However, a closer look at how the Memorandum takes Strasbourg case law into account reveals a flawed approach. The memorandum recognizes the general prohibition of amnesties under the ECHR as set out in cases such as Marguš against Croatia (2014) 62 EHRR 17 and Ould Dah against France  ECHR 532 (paragraph 43). However, we rely on two Strasbourg judgments to say that the prohibition of amnesties can allow exceptions: Tarbuk against Croatia (Application No. 31360/10; Judgment of December 11, 2012) and Dujardin against France (Application no. 16734/90; Commission decision of 2 September 1991). Tarbuk was a decision on Article 6 of the ECHR. Croatia decreed a general amnesty for his behavior during the war period between 1990 and 1996, and the applicant benefited from this amnesty by obtaining the abandonment of the criminal proceedings against him. He later filed a claim for compensation for his pre-trial detention (before the charges against him were dropped), but the compensation law was to be amended to exclude those who had benefited from the general amnesty . Tarbuk did not contain a detailed examination of the Strasbourg Court’s opinion on the compatibility of the Croatian amnesty with the ECHR, as this issue was not at issue in this case. In Of the gardenthe European Commission of Human Rights observed that an amnesty would not be in itself violates the ECHR unless “it can be considered part of a general practice aimed at systematically preventing the prosecution of the perpetrators of such crimes”, which is clearly the aim of the bill. In addition, Of the garden had backdated the emergence of the investigative obligation of Article 2. In these circumstances, the confident assertion of the Memorandum that conditional amnesty and termination of criminal investigations can be justified by reference to Article 2 is highly suspect. Tellingly, the Memorandum’s assertion that Strasbourg case law “recognizes that recourse to amnesty may further the goal of reconciliation” (paragraph 56) refers to its consideration of cases such as Tarbuk and Of the garden. This circular reference only raises the question of the compatibility of Article 2.
The memorandum adopts its reasoning from Article 2 for its equal reliance on Article 3 (paragraph 70), so the above criticism also applies to this assertion.
Derogation from the non-derogable?
Article 15 of the ECHR allows a State to derogate from certain rights in cases of emergency (“war or other public emergency threatening the life of a nation”) and only to the extent “strictly required by the requirements of the situation”. Notably, the only derogation possible under Article 2 is “in respect of deaths resulting from lawful acts of war”. The British government never called the conflict in Northern Ireland a war; even less did he designate his own actions in the conflict as lawful acts of war. Even if this were the case, no such circumstance currently exists in Northern Ireland which could justify a derogation under section 2. Moreover, the bill itself defines “disorder” between 1966 and 1998 (clause 1) and therefore refers to a previous, no current conflict. Finally, reconciliation, of the type contemplated in the bill, or of any other kind for that matter, is no reason to waive the obligation to investigate suspicious deaths and life-threatening circumstances. .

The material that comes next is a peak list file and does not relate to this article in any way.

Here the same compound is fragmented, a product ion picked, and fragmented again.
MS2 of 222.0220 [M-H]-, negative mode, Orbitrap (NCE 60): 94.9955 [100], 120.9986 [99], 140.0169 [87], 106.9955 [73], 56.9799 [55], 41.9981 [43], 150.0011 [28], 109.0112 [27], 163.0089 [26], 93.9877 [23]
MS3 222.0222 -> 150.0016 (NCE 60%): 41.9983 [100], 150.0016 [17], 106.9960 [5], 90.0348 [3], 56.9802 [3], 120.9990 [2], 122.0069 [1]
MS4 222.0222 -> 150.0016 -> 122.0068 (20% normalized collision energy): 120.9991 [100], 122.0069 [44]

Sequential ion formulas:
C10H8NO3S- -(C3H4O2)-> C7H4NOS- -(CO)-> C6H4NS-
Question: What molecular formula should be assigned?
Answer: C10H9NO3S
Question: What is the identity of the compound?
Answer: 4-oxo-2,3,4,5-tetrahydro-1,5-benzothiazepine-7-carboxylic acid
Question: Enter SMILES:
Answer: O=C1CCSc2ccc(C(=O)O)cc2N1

However, the draft law amounts to a permanent, statutory and illegal (at least in international legal terms) derogation from the obligation to investigate provided for in Article 2 of the ECHR. The Human Rights Act 1998 provides that waivers must be designated by order and originally contained exemptions for Northern Ireland – under Article 5 of the ECHR (right to liberty and security), in terms of the length of time a person suspected of terrorism offenses can be held in detention without charge. It was deleted in 2005. No designation order preceded the bill.
Of course, that’s not to say the bill is illegal under domestic law – if passed, it would be the product of the same sovereign parliament as the Human Rights Act. Even that of the latter ordered to interpret legislation “whenever enacted” in accordance with ECHR rights contained in the law, while simultaneously taking into account Strasbourg case law Account can only go so far.
On the contrary, as the bill progresses to the next stage of the legislative process, concerns about its content are directed to Parliament. The British government has recently been criticized for announcing legislative proposals that may violate international law (also in relation to Northern Ireland) and the Legacy Bill does not look any different. Far from reconciling anything, the Bill as it stands significantly restricts the human rights framework on which the Northern Ireland peace process was built.